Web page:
Check Remote PC Status with SI Ping
Test communication with a remote computer and check its online status via the Internet with the free visual Ping tool for Windows.
What did your mother do when you were sick as a child? Most likely the first thing he does is give you a thermometer to check your body heat. If you try to access the computer remotely and do not get a response, chances are the computer is not functioning properly. In other words, it might hurt. But how do you give a thermometer to the PC?
There is a free tool called ping.exe that comes with the most versions of Windows. You can use this tool to poke a remote PC and check the answer. To use ping.exe, you will usually bring up a command line, which will open a black console window, and type ping.exe followed by the IP address of the computer you want to check. Usually you will get a response right in the console window in seconds. You will judge – or, more accurately, guess – the health of a remote computer with cryptic numbers printed as decimal integers. If a remote computer is not available, or if the network is not available, or if there is a link or hardware between you and the remote PC that has failed, all will not get anything. It’s up to you to guess what and where it failed.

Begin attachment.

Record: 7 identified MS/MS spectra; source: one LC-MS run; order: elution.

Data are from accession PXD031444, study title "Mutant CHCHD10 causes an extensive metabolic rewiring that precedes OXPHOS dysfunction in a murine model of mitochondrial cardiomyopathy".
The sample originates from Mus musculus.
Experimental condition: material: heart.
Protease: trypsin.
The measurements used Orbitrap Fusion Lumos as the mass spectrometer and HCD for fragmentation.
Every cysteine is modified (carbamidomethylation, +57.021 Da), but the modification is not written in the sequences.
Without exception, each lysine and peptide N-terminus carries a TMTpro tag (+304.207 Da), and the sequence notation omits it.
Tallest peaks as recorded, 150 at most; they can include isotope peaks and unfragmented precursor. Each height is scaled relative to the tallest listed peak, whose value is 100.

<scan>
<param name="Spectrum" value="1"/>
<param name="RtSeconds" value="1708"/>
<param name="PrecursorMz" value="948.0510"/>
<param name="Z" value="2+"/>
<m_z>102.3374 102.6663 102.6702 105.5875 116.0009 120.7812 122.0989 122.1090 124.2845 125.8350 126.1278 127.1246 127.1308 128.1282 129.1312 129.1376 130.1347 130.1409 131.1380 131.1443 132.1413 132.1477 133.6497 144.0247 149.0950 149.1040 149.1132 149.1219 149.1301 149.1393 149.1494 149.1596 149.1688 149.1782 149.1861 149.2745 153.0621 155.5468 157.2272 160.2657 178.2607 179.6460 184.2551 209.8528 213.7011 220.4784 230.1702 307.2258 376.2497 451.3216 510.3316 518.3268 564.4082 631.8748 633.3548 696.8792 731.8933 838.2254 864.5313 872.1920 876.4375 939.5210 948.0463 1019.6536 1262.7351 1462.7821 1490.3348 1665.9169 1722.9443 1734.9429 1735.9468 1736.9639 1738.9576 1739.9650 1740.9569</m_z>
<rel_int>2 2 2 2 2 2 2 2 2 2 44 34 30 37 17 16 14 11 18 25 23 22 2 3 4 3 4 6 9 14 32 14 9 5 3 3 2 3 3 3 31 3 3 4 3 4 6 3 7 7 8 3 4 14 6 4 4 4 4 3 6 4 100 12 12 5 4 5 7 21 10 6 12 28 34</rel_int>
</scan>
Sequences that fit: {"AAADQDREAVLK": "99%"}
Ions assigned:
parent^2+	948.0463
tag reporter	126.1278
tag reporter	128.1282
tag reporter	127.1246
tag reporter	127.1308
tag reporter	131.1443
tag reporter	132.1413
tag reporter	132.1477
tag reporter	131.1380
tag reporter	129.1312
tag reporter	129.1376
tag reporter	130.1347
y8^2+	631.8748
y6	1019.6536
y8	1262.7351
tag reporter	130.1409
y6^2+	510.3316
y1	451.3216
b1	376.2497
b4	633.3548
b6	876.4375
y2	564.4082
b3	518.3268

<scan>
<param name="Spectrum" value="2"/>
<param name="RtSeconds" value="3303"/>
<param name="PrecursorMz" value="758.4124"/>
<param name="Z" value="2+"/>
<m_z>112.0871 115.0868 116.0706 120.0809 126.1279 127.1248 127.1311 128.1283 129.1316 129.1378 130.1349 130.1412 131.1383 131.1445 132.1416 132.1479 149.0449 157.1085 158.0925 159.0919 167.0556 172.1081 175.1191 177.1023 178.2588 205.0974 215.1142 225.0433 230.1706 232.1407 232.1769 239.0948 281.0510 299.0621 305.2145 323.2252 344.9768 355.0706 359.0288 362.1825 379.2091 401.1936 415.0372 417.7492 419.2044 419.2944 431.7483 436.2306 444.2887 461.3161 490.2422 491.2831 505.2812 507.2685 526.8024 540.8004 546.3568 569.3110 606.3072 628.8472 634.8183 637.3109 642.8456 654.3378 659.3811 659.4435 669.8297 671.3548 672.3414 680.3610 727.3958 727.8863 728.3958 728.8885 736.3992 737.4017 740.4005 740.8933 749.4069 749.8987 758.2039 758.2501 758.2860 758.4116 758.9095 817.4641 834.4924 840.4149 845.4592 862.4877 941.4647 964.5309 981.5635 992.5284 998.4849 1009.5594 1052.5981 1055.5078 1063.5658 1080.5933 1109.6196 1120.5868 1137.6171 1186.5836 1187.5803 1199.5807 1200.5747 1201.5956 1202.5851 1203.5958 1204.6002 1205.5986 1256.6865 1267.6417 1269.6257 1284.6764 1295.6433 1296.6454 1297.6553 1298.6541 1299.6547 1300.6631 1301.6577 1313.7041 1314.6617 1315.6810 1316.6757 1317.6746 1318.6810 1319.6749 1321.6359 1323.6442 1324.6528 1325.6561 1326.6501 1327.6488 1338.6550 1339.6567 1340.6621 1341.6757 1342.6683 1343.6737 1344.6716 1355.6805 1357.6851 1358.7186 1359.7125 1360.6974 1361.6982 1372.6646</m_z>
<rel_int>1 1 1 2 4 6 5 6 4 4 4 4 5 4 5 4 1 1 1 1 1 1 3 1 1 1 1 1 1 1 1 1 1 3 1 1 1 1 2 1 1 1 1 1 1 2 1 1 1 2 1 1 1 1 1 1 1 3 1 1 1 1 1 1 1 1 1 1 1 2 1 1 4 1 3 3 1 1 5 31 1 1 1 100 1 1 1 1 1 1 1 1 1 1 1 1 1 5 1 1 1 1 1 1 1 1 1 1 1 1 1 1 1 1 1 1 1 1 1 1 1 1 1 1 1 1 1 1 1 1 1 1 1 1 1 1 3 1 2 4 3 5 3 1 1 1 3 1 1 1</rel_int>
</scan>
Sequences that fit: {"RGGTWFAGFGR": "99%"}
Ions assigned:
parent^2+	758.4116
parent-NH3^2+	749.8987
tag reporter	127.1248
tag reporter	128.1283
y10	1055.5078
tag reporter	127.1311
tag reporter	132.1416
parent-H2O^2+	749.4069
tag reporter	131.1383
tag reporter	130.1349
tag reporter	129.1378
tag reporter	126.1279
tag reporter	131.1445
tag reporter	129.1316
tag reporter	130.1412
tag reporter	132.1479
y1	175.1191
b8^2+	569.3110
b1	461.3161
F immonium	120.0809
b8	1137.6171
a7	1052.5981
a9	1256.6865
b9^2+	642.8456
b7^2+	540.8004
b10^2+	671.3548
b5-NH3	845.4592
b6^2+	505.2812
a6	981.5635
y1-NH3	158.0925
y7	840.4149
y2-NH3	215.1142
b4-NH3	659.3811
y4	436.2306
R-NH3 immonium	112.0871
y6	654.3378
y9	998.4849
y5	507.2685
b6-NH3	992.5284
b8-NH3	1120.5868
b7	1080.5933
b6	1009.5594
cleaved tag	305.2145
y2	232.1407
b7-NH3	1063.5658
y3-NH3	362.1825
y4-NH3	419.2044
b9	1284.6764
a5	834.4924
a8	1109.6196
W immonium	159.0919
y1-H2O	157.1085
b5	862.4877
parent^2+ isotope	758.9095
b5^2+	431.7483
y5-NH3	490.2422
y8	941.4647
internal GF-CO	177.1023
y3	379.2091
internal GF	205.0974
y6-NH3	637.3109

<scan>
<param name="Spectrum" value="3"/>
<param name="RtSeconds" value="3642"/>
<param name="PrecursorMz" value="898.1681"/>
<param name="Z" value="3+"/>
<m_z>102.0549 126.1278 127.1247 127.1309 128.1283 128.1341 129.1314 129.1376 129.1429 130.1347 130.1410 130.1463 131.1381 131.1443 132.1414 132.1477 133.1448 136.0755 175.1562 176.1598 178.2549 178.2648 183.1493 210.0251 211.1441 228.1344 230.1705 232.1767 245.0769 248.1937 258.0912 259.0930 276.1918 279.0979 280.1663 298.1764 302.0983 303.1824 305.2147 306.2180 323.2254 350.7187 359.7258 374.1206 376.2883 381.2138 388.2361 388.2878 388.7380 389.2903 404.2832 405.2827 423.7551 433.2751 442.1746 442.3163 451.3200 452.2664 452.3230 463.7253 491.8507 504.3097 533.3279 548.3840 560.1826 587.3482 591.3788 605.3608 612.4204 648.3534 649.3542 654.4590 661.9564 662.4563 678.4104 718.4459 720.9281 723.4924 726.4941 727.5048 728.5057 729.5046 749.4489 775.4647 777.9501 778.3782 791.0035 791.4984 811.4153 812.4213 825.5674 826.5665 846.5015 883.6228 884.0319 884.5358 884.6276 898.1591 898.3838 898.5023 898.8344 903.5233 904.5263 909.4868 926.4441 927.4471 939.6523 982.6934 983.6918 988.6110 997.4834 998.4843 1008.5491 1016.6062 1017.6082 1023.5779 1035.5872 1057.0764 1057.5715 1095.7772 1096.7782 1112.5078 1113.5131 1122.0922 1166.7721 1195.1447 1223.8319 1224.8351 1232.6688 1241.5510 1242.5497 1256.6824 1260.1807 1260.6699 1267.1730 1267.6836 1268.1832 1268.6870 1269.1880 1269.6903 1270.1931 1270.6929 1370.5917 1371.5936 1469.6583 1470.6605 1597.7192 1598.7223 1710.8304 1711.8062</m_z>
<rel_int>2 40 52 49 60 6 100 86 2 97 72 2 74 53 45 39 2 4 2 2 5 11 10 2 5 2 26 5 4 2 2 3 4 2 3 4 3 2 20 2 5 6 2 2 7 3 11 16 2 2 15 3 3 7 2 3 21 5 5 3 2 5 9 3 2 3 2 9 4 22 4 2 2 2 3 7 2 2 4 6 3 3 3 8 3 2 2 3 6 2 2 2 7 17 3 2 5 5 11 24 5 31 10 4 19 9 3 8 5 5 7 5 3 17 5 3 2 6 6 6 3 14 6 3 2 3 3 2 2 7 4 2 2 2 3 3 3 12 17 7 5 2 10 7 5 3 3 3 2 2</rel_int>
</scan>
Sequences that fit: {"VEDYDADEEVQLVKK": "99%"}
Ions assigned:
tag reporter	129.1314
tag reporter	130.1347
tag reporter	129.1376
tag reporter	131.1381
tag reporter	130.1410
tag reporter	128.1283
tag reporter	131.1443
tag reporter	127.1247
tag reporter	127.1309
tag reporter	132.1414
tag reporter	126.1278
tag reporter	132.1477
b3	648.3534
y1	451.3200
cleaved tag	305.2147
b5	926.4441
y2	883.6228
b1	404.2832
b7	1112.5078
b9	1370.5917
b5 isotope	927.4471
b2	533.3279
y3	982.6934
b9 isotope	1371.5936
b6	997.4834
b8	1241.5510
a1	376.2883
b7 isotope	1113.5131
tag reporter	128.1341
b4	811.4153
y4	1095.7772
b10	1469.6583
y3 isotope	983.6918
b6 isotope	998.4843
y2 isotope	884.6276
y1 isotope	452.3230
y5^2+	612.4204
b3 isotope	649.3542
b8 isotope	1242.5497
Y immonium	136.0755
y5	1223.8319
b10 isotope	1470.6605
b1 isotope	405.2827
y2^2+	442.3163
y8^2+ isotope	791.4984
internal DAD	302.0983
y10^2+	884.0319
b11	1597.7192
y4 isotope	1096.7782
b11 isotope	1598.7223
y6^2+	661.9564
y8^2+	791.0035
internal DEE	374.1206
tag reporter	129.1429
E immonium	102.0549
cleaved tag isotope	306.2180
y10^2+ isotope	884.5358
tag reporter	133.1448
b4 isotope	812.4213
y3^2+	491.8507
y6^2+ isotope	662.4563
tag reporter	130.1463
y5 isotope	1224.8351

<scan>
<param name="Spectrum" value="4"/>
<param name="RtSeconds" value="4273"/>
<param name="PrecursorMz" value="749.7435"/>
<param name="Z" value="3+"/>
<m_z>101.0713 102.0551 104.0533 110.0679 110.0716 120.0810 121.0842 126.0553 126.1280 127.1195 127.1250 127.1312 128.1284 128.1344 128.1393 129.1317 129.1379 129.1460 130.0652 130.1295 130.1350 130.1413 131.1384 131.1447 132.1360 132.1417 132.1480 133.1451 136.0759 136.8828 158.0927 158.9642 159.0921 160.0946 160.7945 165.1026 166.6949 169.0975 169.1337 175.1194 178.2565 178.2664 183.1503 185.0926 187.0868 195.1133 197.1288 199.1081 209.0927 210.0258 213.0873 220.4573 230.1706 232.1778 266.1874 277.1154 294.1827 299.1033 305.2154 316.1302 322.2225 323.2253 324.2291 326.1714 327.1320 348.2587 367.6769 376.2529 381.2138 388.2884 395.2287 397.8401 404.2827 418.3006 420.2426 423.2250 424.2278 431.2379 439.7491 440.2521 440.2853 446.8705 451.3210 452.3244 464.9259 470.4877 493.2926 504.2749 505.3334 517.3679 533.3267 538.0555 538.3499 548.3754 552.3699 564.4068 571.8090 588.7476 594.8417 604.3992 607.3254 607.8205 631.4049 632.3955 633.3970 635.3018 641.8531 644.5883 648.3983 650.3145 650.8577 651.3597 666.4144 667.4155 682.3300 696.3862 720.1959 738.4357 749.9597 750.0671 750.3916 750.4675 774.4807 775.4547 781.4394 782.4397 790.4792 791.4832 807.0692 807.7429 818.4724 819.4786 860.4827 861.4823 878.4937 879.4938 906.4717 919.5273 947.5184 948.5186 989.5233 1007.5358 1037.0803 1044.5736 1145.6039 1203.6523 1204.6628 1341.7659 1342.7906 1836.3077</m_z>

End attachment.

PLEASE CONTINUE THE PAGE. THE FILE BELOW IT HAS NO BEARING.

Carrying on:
SI Ping designed by the Software Institute http://www.softinstitute.com/, on the other hand, provides clear and well-formatted results by providing figures that are easily understood and well explained. It displays all important information, such as time to access a remote computer, in milliseconds, and allows you to ping more than one computer by simply selecting the address from the combo box. Thanks to an easy-to-use and easy-to-use user interface, SI Ping is far more convenient to use than Windows ping.exe, being a great free replacement for an old-fashioned console-based tool.
Software Institute releases a well-designed, easy-to-use product that helps computer users solve one particular problem. Our products are free, and usually only do one task, like pinging, tracking a route, or searching, but doing it comfortably.